The Network Effect

If you’re an American student, you accomplish 2 important things by not standing for the morning brainwashing session:

  1. You cause other students to think critically. Other students will notice you are not standing. This causes them to reflect on their standing which they previously never thought about. They might ask you why you don’t stand. That gives you the opportunity to explain the problems with the content of the Pledge and how it’s actually a form of brainwashing.
  2. You make it easier for other students not to stand. If others decide to join you in sitting it out, they won’t feel alone in doing so. The more people that sit it out, the more standing students will feel the need to think critically about why they’re standing.

My Story

I stopped standing for the Pledge in high school (secondary for international readers). As a nonbeliever, I took issue with the phrase “under god”.

The most eventful thing to come of my sitting was a teacher confronted me over it before class in front of all the other students. He told me I have to stand and he asked me why I didn’t stand. I went to a conservative high school and I didn’t want to make an issue since I was surrounded by a class full of students that likely thought the same as he did. If I did say something, students likely would have chimed in to tell me why I was wrong. I didn’t want to be shamed by the moral majority, so I just said I didn’t want to talk about it.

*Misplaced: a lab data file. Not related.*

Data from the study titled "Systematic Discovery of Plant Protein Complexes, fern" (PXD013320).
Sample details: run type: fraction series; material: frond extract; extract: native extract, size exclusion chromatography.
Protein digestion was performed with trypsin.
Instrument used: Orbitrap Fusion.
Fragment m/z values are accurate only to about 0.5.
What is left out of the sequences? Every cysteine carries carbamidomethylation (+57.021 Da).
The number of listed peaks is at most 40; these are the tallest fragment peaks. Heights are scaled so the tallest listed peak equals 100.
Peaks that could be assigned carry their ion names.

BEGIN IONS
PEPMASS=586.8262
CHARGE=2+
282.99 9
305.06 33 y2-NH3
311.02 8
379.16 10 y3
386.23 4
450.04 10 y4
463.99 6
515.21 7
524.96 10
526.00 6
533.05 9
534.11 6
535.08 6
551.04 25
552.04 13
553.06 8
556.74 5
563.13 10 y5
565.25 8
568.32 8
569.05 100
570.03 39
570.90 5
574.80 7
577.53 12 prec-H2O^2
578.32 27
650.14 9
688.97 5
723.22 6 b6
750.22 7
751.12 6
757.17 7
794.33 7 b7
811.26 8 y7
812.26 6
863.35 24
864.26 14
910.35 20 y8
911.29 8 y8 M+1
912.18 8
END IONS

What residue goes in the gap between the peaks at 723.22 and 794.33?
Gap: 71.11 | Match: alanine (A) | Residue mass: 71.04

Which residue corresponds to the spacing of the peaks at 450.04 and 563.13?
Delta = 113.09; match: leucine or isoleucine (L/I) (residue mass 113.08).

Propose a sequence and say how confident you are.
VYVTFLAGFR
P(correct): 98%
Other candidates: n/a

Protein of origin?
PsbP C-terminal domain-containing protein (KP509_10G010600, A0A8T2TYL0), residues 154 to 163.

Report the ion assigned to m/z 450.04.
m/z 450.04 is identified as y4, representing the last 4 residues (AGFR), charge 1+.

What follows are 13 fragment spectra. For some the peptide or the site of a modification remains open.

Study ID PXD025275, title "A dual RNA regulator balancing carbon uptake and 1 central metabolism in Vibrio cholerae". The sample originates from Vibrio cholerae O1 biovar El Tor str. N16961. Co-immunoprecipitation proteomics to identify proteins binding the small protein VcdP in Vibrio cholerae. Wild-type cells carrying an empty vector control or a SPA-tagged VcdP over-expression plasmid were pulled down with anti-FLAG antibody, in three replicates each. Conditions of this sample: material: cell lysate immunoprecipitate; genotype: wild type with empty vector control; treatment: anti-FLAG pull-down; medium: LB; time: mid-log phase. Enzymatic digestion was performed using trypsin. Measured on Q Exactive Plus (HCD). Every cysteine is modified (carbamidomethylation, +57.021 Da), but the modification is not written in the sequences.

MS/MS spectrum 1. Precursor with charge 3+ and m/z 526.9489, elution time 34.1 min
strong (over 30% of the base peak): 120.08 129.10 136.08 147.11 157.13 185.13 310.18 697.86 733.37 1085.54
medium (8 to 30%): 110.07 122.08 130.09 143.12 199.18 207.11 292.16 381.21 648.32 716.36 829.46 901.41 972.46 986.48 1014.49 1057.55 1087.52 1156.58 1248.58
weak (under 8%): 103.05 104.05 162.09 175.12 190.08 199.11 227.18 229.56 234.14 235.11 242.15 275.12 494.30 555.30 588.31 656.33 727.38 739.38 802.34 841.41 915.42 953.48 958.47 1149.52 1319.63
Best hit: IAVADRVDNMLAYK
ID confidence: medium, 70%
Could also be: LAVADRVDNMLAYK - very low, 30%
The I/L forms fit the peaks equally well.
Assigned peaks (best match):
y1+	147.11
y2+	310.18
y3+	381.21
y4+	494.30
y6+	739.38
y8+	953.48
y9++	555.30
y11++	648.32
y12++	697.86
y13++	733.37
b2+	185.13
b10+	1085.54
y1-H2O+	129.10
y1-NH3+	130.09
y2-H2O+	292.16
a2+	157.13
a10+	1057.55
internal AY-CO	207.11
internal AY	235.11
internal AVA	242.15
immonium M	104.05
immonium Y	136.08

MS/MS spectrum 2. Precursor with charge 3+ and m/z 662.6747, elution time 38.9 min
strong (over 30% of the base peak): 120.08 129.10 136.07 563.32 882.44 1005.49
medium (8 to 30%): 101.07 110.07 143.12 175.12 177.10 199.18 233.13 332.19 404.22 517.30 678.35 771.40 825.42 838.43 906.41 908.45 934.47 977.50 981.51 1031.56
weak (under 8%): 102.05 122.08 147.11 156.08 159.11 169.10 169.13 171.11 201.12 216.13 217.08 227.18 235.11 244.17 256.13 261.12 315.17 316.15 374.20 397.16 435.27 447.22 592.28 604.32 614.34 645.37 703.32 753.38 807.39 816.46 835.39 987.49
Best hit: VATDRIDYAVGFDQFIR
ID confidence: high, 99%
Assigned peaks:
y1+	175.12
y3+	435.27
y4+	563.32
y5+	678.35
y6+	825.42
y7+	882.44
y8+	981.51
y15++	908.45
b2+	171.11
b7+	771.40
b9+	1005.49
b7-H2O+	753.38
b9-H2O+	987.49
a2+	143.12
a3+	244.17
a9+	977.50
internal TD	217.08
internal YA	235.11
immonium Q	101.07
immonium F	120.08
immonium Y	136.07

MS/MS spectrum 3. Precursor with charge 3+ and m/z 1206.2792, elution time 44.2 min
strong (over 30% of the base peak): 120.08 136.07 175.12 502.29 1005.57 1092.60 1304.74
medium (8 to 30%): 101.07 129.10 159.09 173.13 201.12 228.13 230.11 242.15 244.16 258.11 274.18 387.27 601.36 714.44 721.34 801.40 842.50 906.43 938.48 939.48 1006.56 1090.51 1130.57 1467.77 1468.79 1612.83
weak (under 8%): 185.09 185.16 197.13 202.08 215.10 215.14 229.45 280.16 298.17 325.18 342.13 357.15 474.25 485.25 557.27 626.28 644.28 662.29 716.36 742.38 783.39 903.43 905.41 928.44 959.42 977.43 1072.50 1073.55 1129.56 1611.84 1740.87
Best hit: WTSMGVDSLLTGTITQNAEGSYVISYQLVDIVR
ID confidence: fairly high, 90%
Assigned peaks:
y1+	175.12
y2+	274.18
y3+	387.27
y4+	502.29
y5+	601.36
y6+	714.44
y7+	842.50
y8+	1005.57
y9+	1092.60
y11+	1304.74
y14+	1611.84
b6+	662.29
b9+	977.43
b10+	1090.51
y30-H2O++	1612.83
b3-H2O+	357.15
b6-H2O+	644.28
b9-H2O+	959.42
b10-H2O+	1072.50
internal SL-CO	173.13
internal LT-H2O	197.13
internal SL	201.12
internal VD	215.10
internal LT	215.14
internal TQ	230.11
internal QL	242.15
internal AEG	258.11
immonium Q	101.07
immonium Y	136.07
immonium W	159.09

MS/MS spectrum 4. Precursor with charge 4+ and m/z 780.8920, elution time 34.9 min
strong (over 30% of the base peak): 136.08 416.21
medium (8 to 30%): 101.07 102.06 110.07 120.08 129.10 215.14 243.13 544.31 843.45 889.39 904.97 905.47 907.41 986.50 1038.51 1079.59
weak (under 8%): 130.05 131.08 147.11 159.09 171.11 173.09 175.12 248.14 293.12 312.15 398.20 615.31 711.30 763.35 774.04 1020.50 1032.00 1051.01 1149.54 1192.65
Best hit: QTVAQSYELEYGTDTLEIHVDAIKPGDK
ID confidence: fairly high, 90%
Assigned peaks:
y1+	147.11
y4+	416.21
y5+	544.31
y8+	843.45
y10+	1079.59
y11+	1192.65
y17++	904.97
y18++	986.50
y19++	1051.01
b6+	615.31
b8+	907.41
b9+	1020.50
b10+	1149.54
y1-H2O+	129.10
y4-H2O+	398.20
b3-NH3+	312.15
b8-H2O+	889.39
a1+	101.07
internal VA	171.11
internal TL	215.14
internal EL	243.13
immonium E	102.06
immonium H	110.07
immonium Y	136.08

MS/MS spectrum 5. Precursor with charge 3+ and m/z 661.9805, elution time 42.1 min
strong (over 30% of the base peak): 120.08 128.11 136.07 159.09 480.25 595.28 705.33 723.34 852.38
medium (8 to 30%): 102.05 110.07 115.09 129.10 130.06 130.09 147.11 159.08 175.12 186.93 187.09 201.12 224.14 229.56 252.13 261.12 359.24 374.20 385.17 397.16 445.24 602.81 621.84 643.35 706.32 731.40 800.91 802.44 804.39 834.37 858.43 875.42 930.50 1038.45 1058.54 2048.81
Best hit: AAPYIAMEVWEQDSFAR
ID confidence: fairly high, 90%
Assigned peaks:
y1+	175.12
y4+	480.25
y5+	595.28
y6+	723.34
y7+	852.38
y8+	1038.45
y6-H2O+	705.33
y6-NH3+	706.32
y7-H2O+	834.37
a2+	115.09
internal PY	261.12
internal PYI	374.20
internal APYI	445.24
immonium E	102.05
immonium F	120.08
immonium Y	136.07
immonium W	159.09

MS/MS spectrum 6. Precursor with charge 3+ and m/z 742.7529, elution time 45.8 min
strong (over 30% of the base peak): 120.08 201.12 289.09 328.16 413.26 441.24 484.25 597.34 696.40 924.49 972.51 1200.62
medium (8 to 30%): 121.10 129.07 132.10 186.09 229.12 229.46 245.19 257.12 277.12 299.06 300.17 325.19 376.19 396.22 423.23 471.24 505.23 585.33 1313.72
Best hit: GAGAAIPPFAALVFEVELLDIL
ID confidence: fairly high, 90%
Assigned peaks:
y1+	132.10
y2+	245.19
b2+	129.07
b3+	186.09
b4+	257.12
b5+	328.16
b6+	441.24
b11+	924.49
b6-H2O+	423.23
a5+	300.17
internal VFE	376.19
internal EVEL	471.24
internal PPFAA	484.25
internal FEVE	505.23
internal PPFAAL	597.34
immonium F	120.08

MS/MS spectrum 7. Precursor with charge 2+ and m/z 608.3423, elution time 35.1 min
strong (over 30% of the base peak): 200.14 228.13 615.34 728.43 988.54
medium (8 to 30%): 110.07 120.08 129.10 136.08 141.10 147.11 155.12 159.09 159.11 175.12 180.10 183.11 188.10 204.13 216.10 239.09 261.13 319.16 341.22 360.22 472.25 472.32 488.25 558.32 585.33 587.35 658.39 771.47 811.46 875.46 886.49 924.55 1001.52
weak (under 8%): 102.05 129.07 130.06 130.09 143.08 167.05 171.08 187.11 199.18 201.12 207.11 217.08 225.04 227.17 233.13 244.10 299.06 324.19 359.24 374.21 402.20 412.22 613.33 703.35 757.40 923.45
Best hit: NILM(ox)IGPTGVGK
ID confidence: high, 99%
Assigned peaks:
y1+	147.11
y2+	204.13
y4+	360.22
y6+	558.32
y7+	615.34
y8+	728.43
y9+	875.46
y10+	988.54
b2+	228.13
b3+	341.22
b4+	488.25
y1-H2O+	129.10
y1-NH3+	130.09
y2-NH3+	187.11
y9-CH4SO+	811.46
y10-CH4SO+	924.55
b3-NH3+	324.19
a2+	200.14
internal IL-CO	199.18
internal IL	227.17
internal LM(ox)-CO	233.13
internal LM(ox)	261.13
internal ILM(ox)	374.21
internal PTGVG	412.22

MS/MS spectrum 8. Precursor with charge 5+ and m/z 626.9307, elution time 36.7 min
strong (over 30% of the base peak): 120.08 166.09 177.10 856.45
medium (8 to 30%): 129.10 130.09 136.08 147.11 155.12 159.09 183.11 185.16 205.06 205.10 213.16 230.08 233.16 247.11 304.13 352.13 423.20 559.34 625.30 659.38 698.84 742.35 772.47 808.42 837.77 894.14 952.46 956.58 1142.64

In retrospect, I should have spoken up about why I didn’t want to sit even if I got shamed. It’s important for one’s voice to be heard, even if the message is unpopular.

At that time, I would have been satisfied with the Pledge if “under god” was removed. Since then, as you can see in this post, I’ve found many more objections to it besides violating church state separation. Now I wouldn’t support any pledge in public schools, regardless of its content especially if it’s performed before students reach the age of reason, it isn’t critically examined beforehand, and students aren’t explicitly told they don’t have to participate. Even then, teachers could still be biased against students that refuse to do it. And students that don’t might get bullied for it in conservative schools. It goes against the spirit of education, so better to just abolish it entirely.